HELSINKI — Chinese commercial rocket outfit iSpace suffered a launch failure late Wednesday in a fresh setback for the company.

The four-stage Hyperbola-1 solid rocket lifted off from Jiuquan spaceport in the Gobi Desert at 7:40 p.m. Eastern (2340 UTC) July 10. State media Xinhua later announced the mission ended in failure.

Beijing-based iSpace later issued a release stating that the rocket’s fourth stage suffered an anomaly. 

The company stated the specific reasons for the failure will be announced as soon as possible after detailed investigation and review. The statement did not reveal the name nor nature of the payloads lost on the flight.

Beijing Interstellar Glory Space Technology Ltd., or iSpace, made history in 2019 as the first privately-funded Chinese company to reach orbit with the solid-fueled Hyperbola-1. However the rocket suffered three consecutive failures following that feat. 

The company recovered with two successful flights in 2023 but now faces a new setback. The loss could add to concerns over China’s commercial launch industry as it follows Space Pioneer’s recent catastrophic static-fire explosion, which saw a fully-fueled first stage unintentionally launch from the test bench in Gongyi, Henan province.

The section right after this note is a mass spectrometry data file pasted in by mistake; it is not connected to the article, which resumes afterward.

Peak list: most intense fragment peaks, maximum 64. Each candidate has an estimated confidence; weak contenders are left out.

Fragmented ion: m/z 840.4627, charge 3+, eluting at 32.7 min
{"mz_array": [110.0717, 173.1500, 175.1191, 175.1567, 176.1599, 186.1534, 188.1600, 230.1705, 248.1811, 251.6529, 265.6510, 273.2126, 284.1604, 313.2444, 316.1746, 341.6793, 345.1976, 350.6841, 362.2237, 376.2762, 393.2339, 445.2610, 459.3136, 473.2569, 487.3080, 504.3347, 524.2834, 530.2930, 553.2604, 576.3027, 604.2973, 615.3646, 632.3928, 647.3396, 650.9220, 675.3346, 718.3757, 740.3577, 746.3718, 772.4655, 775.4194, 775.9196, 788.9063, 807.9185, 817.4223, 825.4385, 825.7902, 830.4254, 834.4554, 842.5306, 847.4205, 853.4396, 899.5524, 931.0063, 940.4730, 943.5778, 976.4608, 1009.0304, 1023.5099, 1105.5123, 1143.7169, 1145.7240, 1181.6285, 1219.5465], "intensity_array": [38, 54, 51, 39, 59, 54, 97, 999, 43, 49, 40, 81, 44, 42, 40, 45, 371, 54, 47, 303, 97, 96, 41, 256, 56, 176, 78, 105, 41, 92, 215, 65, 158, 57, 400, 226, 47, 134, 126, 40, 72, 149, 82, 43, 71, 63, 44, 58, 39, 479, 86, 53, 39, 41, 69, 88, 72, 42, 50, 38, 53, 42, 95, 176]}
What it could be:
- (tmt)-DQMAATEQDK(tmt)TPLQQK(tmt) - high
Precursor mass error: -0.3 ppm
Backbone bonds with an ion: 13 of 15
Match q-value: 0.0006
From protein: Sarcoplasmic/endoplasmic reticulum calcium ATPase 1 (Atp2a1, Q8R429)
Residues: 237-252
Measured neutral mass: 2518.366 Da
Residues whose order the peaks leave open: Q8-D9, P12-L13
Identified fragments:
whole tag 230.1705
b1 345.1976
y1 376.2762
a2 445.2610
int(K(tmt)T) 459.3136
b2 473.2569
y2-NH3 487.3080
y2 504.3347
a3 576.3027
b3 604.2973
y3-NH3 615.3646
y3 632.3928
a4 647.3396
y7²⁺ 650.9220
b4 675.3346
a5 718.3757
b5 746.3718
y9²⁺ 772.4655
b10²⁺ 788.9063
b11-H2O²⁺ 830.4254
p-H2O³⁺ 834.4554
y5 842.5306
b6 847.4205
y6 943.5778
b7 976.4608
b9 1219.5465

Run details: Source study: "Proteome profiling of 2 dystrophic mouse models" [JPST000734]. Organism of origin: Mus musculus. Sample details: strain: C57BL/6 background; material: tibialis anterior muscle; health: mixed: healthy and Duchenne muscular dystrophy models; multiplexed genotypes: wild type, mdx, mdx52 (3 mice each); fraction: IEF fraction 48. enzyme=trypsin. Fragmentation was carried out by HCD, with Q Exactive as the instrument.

Commercial space has received increasingly strong backing from China’s central, provincial and city governments. A number of low Earth orbit communications megaconstellations are expected to provide opportunities for medium and heavy-lift commercial launchers.

iSpace is also looking beyond solid rockets. It launched and landed a test article for its methane-liquid oxygen Hyperbola-3 rocket in November last year.

Despite an already crowded field of contenders, new entrants are still emerging in China’s commercial launch sector. The latest appears to be Dahang Yueqian, or Cosmoleap, established in February. 

Cosmoleap released concept art of its planned rocket this week. The art suggests plans to develop a methalox rocket with nine engines performing a powered descent and to be caught by in a fashion apparently similar to that planned by SpaceX to recover its Starship Superheavy boosters.

More concretely, Chinese firms such as Landspace are planning first launches of reusable methane rockets as soon as 2025. The firm has already conducted vertical takeoff, vertical landing tests for its stainless Zhuque-3 rocket.

Andrew Jones covers China's space industry for SpaceNews. Andrew has previously lived in China and reported from major space conferences there. Based in Helsinki, Finland, he has written for National Geographic, New Scientist, Smithsonian Magazine, Sky...